The paper is written against the backdrop of a policy in decline. Skills for Life, New Labour’s flagship policy emerged from the Moser Report in 1999 (DfEE, 1999) aimed at improving the language, literacy and numeracy skills of the adult population in England with a target of 3.5 million adults to be lifted out of low level skills by 2010 (Moser, 1999). It radically redefined the infrastructure that had up until that time surrounded the delivery of Adult Language, Literacy and Numeracy (ALLN) as what had been an informal, community led, localised campaign with an inchoate institutional base became a national strategy (Hamilton and Hillier, 2006). The new policy was bounded by attractive financial incentives encouraging organisations to contribute towards achieving national targets, newly devised qualifications for students and targets for their achievement, a prescribed body of knowledge defining language, literacy and numeracy as a series of easily pinpointed skills referenced in widely circulated National Core Curriculum documents and, to provide an empirical base for the promotion of good practice, a National Research Development Centre (NRDC) whose strap line purpose became to ‘generate knowledge and transform it into practice.’ In 2010 the UK elected Conservative led coalition government. Aspects of Skills for Life are now fully embedded within organisations and are likely to remain in place. But while the arrival of a new policy is accompanied by announcements and effervescence, its departure of policy is less is clear.
Policy dis/continuities: from literacy crisis to a crisis of austerity
In 1946, the Times Educational Supplement published an article entitled ‘The Problem of Adult Literacy’.Calling for the establishment of county colleges offering adult literacy classes, educational psychologist, Fred Schonel (1946), believed that a reduction in the problem of adult literacy would lead to ‘less unhappiness, less delinquency, less crime, and less neurosis;’ and that improved ‘[…] personal and social efficiency would be a major gain to the nation.’ His contribution was part of a slow process through which Adult Literacy was eventually constructed as a problem requiring a policy solution.
In 1999 the Moser Report was published with headline findings that some 20% of the adult population were unable to ‘find a plumber in the yellow pages’; that is, they were unable to exhibit the skills expected of an 11 year old. What followed was a policy driven moral panic in the face of a literacy folk-devel (Barton, 2000) in the face of a literacy crisis. Sustainability was not a feature of New Labour’s Skills for Life as the policy was always intended as a short term response to what was considered to be an eradicable problem. What is remarkable about the ensuing furore was that it persisted in the face to robust evidence demonstrating that levels of literacy had remained constant in England since the 1940s (Bathmaker, 2007, Brooks, 1998, Brooks et al., 1995).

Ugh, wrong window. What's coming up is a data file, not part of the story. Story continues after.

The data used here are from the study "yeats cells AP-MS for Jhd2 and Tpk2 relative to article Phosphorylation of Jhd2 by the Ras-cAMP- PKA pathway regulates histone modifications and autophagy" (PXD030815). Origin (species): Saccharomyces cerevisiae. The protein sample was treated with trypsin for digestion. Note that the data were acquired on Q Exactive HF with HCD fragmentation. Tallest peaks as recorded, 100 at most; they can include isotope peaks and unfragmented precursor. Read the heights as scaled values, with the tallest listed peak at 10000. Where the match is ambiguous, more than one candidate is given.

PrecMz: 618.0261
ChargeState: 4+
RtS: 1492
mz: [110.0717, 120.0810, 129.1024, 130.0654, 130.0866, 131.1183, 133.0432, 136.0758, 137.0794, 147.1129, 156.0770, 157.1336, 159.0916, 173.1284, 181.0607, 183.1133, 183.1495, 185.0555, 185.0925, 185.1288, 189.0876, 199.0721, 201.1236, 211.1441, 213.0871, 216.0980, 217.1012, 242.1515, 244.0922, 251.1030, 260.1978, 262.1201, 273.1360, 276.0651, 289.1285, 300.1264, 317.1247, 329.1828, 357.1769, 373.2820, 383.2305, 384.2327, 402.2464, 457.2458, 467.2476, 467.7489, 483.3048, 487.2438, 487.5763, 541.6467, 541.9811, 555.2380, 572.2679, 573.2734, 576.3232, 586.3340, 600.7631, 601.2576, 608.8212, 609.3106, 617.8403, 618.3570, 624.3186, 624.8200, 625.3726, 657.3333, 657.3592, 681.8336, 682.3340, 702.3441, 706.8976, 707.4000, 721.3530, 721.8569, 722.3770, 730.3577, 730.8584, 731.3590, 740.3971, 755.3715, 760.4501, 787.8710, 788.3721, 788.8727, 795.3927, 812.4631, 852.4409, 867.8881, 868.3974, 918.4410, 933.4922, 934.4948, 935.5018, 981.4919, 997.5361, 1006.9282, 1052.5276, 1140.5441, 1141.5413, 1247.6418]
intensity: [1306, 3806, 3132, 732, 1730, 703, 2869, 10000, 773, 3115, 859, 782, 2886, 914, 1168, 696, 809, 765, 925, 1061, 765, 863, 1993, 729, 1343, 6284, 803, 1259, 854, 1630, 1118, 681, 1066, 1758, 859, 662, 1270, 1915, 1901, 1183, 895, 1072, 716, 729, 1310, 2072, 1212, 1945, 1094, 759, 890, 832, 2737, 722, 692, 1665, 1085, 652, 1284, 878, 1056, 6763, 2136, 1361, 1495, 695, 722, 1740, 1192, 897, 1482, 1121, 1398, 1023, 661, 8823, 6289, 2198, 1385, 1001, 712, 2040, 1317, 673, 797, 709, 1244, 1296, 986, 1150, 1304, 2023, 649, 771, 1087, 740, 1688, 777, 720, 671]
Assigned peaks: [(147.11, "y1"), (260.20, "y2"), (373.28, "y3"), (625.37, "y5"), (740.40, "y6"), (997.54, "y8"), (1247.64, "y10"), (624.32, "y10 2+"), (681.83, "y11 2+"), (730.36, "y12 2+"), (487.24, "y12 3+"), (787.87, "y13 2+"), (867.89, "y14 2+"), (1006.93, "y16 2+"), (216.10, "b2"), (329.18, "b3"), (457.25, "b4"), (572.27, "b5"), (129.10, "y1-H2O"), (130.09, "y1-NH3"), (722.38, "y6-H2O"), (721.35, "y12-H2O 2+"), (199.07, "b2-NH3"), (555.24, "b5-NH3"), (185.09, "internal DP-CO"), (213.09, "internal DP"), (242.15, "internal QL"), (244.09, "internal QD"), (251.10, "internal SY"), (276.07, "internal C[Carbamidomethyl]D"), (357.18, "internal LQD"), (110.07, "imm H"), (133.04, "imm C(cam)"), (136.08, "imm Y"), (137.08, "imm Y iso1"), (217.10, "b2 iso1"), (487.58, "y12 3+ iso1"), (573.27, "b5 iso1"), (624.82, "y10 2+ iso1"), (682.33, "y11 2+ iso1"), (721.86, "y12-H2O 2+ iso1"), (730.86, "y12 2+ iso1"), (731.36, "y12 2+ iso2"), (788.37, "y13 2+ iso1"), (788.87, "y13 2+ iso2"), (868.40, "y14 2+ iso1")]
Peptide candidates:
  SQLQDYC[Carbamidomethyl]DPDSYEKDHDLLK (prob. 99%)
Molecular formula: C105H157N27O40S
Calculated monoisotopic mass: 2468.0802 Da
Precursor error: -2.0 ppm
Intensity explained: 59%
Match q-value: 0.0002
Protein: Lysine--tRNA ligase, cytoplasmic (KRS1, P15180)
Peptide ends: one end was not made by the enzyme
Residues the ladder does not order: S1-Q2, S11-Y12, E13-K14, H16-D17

Whatever the ideological discontinuities between New Labour and the Conservative led coalition elected in 2010, they seem not to emerge through their policy surrounding post 16 further / vocational education or skills (Goodwin, 2011, Payne and Keep, 2011). This is something to do with the nature of policy utterances: rarely do they amount to a caesura; The Minister of State for Further Education, Skills and Lifelong Learning , John Hayes – declared a policy framed by three key principles of fairness, responsibility and freedom (BIS, 2010)p3 signalling that the skills agenda will retain its centralised position as the key lever through which policy is able to deliver economic competitiveness and social mobility, ‘plus ça change…’. There is some fraying at the edges of policy – centrally defined targets have been removed and there are reassurances that ‘red tape’ unnecessary bureaucracy will be reduced. The skills agenda itself has been tempered with an acknowledged that skills alone –without attention to employers demand and utilisation of skills – is an insufficient strategy for achieving economic growth and international competitiveness.
The most significant policy rupture between the Conservative-led coalition and New Labour is found within funding. The Comprehensive Spending Review announced £81 bn of cuts (in contrast to the £50 bn proposed by the Labour opposition) to be achieved in the course of one Parliament (H.M.Treasury, 2010). The Department for Business Innovation and Skills faces a 25% reduction – higher than other departments – with the budget for further education reduced from £4.3 bn in 2010 to £3.2 bn in 2015. For ALLN this has meant a confused and inconsistent series of redefinitions of entitlements and uplift for language (English for Speakers of other Languages, ESOL) and literacy. Still the explicit statements of intent and purpose to emerge from Hayes are reassuring; he openly champions craft skills, would like to see greater regard and respect paid to vocational learning; he is keen to open progression routes to Higher Education; has expanded apprenticeships exponentially; he has clearly in his sights the importance of learning for learning’s sake and its contribution to quality of life. The policy intentions have to be balanced with unintended policy consequences as a predicted 50 further education colleges may have to merge or close down and a probability that the sector will see smaller and fewer institutions (Lee, 2010). Since May 2010 the coalition government has positioned debt rather than skills as the problem in need of policy attention: a shift from literacy crisis to crisis of austerity.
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